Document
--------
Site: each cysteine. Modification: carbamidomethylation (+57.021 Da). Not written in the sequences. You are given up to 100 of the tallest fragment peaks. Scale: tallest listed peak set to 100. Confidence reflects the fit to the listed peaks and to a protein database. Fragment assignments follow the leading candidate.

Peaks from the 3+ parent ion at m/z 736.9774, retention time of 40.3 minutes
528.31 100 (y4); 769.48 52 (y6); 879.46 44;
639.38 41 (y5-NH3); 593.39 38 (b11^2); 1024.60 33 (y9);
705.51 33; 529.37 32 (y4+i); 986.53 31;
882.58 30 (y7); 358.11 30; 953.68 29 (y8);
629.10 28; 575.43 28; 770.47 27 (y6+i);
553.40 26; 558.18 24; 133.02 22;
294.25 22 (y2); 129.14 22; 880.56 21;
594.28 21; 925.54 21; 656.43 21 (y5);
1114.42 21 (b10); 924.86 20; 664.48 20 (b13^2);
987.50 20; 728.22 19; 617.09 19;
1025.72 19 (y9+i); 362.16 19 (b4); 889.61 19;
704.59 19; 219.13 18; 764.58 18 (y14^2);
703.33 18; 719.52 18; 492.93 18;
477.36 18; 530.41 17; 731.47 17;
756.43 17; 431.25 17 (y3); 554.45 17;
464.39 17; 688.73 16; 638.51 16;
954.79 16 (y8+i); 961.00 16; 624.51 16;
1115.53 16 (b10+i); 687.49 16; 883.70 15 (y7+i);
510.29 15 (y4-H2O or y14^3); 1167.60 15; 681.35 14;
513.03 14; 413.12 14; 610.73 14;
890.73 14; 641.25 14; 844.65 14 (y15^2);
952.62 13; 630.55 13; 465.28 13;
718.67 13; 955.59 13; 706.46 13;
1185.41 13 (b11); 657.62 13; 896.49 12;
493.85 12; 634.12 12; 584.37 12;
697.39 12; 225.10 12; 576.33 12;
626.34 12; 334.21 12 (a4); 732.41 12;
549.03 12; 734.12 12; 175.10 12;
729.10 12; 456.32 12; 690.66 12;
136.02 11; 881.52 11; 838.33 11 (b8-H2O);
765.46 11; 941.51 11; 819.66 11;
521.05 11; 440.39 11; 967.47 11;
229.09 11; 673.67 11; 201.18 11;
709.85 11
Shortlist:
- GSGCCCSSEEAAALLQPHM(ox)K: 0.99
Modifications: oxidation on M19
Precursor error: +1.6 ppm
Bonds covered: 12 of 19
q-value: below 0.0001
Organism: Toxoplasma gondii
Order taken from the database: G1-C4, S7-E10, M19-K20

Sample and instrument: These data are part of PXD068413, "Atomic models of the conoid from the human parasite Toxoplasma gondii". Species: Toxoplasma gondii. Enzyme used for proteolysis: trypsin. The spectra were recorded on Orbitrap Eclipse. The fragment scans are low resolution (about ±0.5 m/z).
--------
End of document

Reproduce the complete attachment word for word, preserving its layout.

Site: each cysteine. Modification: carbamidomethylation (+57.021 Da). Not written in the sequences. You are given up to 100 of the tallest fragment peaks. Scale: tallest listed peak set to 100. Confidence reflects the fit to the listed peaks and to a protein database. Fragment assignments follow the leading candidate.

Peaks from the 3+ parent ion at m/z 736.9774, retention time of 40.3 minutes
528.31 100 (y4); 769.48 52 (y6); 879.46 44;
639.38 41 (y5-NH3); 593.39 38 (b11^2); 1024.60 33 (y9);
705.51 33; 529.37 32 (y4+i); 986.53 31;
882.58 30 (y7); 358.11 30; 953.68 29 (y8);
629.10 28; 575.43 28; 770.47 27 (y6+i);
553.40 26; 558.18 24; 133.02 22;
294.25 22 (y2); 129.14 22; 880.56 21;
594.28 21; 925.54 21; 656.43 21 (y5);
1114.42 21 (b10); 924.86 20; 664.48 20 (b13^2);
987.50 20; 728.22 19; 617.09 19;
1025.72 19 (y9+i); 362.16 19 (b4); 889.61 19;
704.59 19; 219.13 18; 764.58 18 (y14^2);
703.33 18; 719.52 18; 492.93 18;
477.36 18; 530.41 17; 731.47 17;
756.43 17; 431.25 17 (y3); 554.45 17;
464.39 17; 688.73 16; 638.51 16;
954.79 16 (y8+i); 961.00 16; 624.51 16;
1115.53 16 (b10+i); 687.49 16; 883.70 15 (y7+i);
510.29 15 (y4-H2O or y14^3); 1167.60 15; 681.35 14;
513.03 14; 413.12 14; 610.73 14;
890.73 14; 641.25 14; 844.65 14 (y15^2);
952.62 13; 630.55 13; 465.28 13;
718.67 13; 955.59 13; 706.46 13;
1185.41 13 (b11); 657.62 13; 896.49 12;
493.85 12; 634.12 12; 584.37 12;
697.39 12; 225.10 12; 576.33 12;
626.34 12; 334.21 12 (a4); 732.41 12;
549.03 12; 734.12 12; 175.10 12;
729.10 12; 456.32 12; 690.66 12;
136.02 11; 881.52 11; 838.33 11 (b8-H2O);
765.46 11; 941.51 11; 819.66 11;
521.05 11; 440.39 11; 967.47 11;
229.09 11; 673.67 11; 201.18 11;
709.85 11
Shortlist:
- GSGCCCSSEEAAALLQPHM(ox)K: 0.99
Modifications: oxidation on M19
Precursor error: +1.6 ppm
Bonds covered: 12 of 19
q-value: below 0.0001
Organism: Toxoplasma gondii
Order taken from the database: G1-C4, S7-E10, M19-K20

Sample and instrument: These data are part of PXD068413, "Atomic models of the conoid from the human parasite Toxoplasma gondii". Species: Toxoplasma gondii. Enzyme used for proteolysis: trypsin. The spectra were recorded on Orbitrap Eclipse. The fragment scans are low resolution (about ±0.5 m/z).